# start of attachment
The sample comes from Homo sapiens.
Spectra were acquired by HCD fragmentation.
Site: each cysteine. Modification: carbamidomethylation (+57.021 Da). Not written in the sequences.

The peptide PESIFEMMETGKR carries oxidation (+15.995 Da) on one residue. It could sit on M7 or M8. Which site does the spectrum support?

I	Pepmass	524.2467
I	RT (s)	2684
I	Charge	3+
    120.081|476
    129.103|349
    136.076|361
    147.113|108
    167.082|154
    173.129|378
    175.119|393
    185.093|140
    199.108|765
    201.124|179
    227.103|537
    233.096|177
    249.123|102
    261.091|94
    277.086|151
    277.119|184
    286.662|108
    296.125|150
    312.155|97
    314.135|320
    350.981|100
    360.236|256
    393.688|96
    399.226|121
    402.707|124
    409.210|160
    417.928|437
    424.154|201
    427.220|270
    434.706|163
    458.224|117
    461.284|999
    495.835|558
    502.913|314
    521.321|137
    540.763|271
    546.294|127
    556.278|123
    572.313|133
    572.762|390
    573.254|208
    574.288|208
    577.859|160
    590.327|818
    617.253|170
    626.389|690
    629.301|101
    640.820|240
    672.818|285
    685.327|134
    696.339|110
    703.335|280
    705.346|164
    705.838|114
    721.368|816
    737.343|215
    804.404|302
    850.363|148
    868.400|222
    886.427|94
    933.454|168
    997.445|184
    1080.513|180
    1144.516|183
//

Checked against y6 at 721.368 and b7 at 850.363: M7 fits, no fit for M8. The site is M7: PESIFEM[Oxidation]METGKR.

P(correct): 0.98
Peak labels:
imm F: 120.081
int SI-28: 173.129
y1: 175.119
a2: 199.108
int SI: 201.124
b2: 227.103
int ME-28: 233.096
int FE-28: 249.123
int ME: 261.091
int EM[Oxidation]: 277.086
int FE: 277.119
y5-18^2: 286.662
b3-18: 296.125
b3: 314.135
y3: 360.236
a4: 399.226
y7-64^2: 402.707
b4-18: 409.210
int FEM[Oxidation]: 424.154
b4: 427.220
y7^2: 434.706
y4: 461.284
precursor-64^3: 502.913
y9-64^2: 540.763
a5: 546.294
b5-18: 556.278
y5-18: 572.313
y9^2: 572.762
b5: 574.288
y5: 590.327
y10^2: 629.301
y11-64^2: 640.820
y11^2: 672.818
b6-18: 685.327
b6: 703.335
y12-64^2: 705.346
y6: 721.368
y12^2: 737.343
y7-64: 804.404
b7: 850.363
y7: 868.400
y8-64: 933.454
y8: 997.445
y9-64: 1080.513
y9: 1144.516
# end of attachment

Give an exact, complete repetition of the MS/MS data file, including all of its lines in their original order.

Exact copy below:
The sample comes from Homo sapiens.
Spectra were acquired by HCD fragmentation.
Site: each cysteine. Modification: carbamidomethylation (+57.021 Da). Not written in the sequences.

The peptide PESIFEMMETGKR carries oxidation (+15.995 Da) on one residue. It could sit on M7 or M8. Which site does the spectrum support?

I	Pepmass	524.2467
I	RT (s)	2684
I	Charge	3+
    120.081|476
    129.103|349
    136.076|361
    147.113|108
    167.082|154
    173.129|378
    175.119|393
    185.093|140
    199.108|765
    201.124|179
    227.103|537
    233.096|177
    249.123|102
    261.091|94
    277.086|151
    277.119|184
    286.662|108
    296.125|150
    312.155|97
    314.135|320
    350.981|100
    360.236|256
    393.688|96
    399.226|121
    402.707|124
    409.210|160
    417.928|437
    424.154|201
    427.220|270
    434.706|163
    458.224|117
    461.284|999
    495.835|558
    502.913|314
    521.321|137
    540.763|271
    546.294|127
    556.278|123
    572.313|133
    572.762|390
    573.254|208
    574.288|208
    577.859|160
    590.327|818
    617.253|170
    626.389|690
    629.301|101
    640.820|240
    672.818|285
    685.327|134
    696.339|110
    703.335|280
    705.346|164
    705.838|114
    721.368|816
    737.343|215
    804.404|302
    850.363|148
    868.400|222
    886.427|94
    933.454|168
    997.445|184
    1080.513|180
    1144.516|183
//

Checked against y6 at 721.368 and b7 at 850.363: M7 fits, no fit for M8. The site is M7: PESIFEM[Oxidation]METGKR.

P(correct): 0.98
Peak labels:
imm F: 120.081
int SI-28: 173.129
y1: 175.119
a2: 199.108
int SI: 201.124
b2: 227.103
int ME-28: 233.096
int FE-28: 249.123
int ME: 261.091
int EM[Oxidation]: 277.086
int FE: 277.119
y5-18^2: 286.662
b3-18: 296.125
b3: 314.135
y3: 360.236
a4: 399.226
y7-64^2: 402.707
b4-18: 409.210
int FEM[Oxidation]: 424.154
b4: 427.220
y7^2: 434.706
y4: 461.284
precursor-64^3: 502.913
y9-64^2: 540.763
a5: 546.294
b5-18: 556.278
y5-18: 572.313
y9^2: 572.762
b5: 574.288
y5: 590.327
y10^2: 629.301
y11-64^2: 640.820
y11^2: 672.818
b6-18: 685.327
b6: 703.335
y12-64^2: 705.346
y6: 721.368
y12^2: 737.343
y7-64: 804.404
b7: 850.363
y7: 868.400
y8-64: 933.454
y8: 997.445
y9-64: 1080.513
y9: 1144.516